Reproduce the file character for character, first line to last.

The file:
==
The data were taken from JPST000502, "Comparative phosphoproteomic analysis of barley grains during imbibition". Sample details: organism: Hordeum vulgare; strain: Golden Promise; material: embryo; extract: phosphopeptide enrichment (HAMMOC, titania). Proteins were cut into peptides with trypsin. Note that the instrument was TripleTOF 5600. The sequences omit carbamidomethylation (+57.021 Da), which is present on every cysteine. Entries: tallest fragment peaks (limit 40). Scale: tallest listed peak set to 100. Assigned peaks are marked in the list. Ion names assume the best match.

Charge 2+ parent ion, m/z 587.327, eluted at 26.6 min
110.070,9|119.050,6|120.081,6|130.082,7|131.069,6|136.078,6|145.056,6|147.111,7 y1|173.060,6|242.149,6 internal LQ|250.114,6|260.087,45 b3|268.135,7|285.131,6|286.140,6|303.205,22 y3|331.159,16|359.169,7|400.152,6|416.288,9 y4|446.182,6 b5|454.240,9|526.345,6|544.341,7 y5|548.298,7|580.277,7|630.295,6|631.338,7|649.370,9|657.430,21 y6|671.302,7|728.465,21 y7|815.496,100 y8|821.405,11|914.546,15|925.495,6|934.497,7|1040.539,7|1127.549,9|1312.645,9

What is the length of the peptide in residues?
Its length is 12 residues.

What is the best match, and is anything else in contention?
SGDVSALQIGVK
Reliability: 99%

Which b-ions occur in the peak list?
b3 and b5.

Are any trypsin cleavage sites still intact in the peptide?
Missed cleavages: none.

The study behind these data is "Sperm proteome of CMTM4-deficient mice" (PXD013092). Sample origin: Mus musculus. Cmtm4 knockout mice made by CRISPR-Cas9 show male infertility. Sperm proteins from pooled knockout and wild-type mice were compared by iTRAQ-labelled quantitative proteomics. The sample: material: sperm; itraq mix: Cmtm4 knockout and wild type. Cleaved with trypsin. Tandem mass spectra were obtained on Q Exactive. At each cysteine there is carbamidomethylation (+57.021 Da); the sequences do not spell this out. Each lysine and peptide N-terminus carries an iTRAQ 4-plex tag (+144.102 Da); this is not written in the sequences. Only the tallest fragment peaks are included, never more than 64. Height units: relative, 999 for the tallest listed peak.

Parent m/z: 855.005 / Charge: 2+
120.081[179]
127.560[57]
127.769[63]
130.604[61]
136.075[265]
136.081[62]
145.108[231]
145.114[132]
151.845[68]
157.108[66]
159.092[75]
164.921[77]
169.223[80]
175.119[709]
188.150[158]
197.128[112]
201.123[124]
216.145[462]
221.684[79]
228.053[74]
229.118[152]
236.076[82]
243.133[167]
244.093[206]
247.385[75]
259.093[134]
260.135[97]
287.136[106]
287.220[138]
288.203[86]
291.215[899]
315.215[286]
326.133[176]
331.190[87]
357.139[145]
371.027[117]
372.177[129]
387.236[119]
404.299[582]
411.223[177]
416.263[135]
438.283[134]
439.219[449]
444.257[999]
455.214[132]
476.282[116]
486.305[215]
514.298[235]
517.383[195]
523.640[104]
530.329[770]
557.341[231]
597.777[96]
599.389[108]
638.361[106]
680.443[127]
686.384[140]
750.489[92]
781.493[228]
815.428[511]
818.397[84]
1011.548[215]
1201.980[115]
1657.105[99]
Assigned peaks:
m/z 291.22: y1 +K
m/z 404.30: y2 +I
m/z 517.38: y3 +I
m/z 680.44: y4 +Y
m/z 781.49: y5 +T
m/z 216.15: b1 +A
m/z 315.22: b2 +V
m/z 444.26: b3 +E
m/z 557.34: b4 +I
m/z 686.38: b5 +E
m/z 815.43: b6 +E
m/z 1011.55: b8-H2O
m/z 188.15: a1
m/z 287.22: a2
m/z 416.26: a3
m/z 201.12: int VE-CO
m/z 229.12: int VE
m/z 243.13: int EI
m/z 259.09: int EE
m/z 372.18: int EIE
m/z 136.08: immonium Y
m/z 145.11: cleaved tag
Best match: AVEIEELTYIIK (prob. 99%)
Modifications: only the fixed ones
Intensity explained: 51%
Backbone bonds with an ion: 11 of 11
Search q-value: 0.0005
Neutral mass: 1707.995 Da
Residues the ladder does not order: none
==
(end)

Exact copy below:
The data were taken from JPST000502, "Comparative phosphoproteomic analysis of barley grains during imbibition". Sample details: organism: Hordeum vulgare; strain: Golden Promise; material: embryo; extract: phosphopeptide enrichment (HAMMOC, titania). Proteins were cut into peptides with trypsin. Note that the instrument was TripleTOF 5600. The sequences omit carbamidomethylation (+57.021 Da), which is present on every cysteine. Entries: tallest fragment peaks (limit 40). Scale: tallest listed peak set to 100. Assigned peaks are marked in the list. Ion names assume the best match.

Charge 2+ parent ion, m/z 587.327, eluted at 26.6 min
110.070,9|119.050,6|120.081,6|130.082,7|131.069,6|136.078,6|145.056,6|147.111,7 y1|173.060,6|242.149,6 internal LQ|250.114,6|260.087,45 b3|268.135,7|285.131,6|286.140,6|303.205,22 y3|331.159,16|359.169,7|400.152,6|416.288,9 y4|446.182,6 b5|454.240,9|526.345,6|544.341,7 y5|548.298,7|580.277,7|630.295,6|631.338,7|649.370,9|657.430,21 y6|671.302,7|728.465,21 y7|815.496,100 y8|821.405,11|914.546,15|925.495,6|934.497,7|1040.539,7|1127.549,9|1312.645,9

What is the length of the peptide in residues?
Its length is 12 residues.

What is the best match, and is anything else in contention?
SGDVSALQIGVK
Reliability: 99%

Which b-ions occur in the peak list?
b3 and b5.

Are any trypsin cleavage sites still intact in the peptide?
Missed cleavages: none.

The study behind these data is "Sperm proteome of CMTM4-deficient mice" (PXD013092). Sample origin: Mus musculus. Cmtm4 knockout mice made by CRISPR-Cas9 show male infertility. Sperm proteins from pooled knockout and wild-type mice were compared by iTRAQ-labelled quantitative proteomics. The sample: material: sperm; itraq mix: Cmtm4 knockout and wild type. Cleaved with trypsin. Tandem mass spectra were obtained on Q Exactive. At each cysteine there is carbamidomethylation (+57.021 Da); the sequences do not spell this out. Each lysine and peptide N-terminus carries an iTRAQ 4-plex tag (+144.102 Da); this is not written in the sequences. Only the tallest fragment peaks are included, never more than 64. Height units: relative, 999 for the tallest listed peak.

Parent m/z: 855.005 / Charge: 2+
120.081[179]
127.560[57]
127.769[63]
130.604[61]
136.075[265]
136.081[62]
145.108[231]
145.114[132]
151.845[68]
157.108[66]
159.092[75]
164.921[77]
169.223[80]
175.119[709]
188.150[158]
197.128[112]
201.123[124]
216.145[462]
221.684[79]
228.053[74]
229.118[152]
236.076[82]
243.133[167]
244.093[206]
247.385[75]
259.093[134]
260.135[97]
287.136[106]
287.220[138]
288.203[86]
291.215[899]
315.215[286]
326.133[176]
331.190[87]
357.139[145]
371.027[117]
372.177[129]
387.236[119]
404.299[582]
411.223[177]
416.263[135]
438.283[134]
439.219[449]
444.257[999]
455.214[132]
476.282[116]
486.305[215]
514.298[235]
517.383[195]
523.640[104]
530.329[770]
557.341[231]
597.777[96]
599.389[108]
638.361[106]
680.443[127]
686.384[140]
750.489[92]
781.493[228]
815.428[511]
818.397[84]
1011.548[215]
1201.980[115]
1657.105[99]
Assigned peaks:
m/z 291.22: y1 +K
m/z 404.30: y2 +I
m/z 517.38: y3 +I
m/z 680.44: y4 +Y
m/z 781.49: y5 +T
m/z 216.15: b1 +A
m/z 315.22: b2 +V
m/z 444.26: b3 +E
m/z 557.34: b4 +I
m/z 686.38: b5 +E
m/z 815.43: b6 +E
m/z 1011.55: b8-H2O
m/z 188.15: a1
m/z 287.22: a2
m/z 416.26: a3
m/z 201.12: int VE-CO
m/z 229.12: int VE
m/z 243.13: int EI
m/z 259.09: int EE
m/z 372.18: int EIE
m/z 136.08: immonium Y
m/z 145.11: cleaved tag
Best match: AVEIEELTYIIK (prob. 99%)
Modifications: only the fixed ones
Intensity explained: 51%
Backbone bonds with an ion: 11 of 11
Search q-value: 0.0005
Neutral mass: 1707.995 Da
Residues the ladder does not order: none